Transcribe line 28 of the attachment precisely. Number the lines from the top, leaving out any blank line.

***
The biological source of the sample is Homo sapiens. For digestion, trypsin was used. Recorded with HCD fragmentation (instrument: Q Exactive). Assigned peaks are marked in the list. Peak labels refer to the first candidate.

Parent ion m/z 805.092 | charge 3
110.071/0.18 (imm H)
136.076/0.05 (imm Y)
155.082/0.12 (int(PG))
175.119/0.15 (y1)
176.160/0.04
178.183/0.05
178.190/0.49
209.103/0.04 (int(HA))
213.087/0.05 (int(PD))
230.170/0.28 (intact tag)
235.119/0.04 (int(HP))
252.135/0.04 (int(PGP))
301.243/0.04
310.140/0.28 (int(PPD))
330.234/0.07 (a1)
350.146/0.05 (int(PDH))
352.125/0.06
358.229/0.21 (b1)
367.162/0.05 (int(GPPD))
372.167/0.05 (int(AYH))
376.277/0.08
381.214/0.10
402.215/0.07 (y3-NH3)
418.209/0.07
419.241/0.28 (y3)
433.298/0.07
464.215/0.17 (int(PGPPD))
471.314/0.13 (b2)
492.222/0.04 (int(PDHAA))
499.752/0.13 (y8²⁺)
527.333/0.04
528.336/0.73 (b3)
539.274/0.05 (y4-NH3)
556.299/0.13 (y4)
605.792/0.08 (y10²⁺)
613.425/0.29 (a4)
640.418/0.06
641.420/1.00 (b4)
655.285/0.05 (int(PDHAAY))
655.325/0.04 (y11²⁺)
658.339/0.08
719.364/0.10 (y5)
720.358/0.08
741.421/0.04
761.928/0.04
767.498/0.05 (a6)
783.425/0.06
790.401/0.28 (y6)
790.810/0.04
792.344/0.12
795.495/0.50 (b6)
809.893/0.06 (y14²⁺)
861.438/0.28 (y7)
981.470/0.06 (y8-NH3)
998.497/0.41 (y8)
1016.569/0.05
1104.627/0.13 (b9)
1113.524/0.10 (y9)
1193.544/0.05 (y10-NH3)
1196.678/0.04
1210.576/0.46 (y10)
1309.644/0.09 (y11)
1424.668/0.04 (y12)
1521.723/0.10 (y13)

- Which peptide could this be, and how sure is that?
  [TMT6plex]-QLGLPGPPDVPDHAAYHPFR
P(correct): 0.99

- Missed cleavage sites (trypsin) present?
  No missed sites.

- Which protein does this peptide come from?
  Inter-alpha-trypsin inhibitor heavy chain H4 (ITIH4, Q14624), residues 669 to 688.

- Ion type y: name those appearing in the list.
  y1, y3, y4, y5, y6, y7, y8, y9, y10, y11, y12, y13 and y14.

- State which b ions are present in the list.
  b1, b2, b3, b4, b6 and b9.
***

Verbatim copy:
433.298/0.07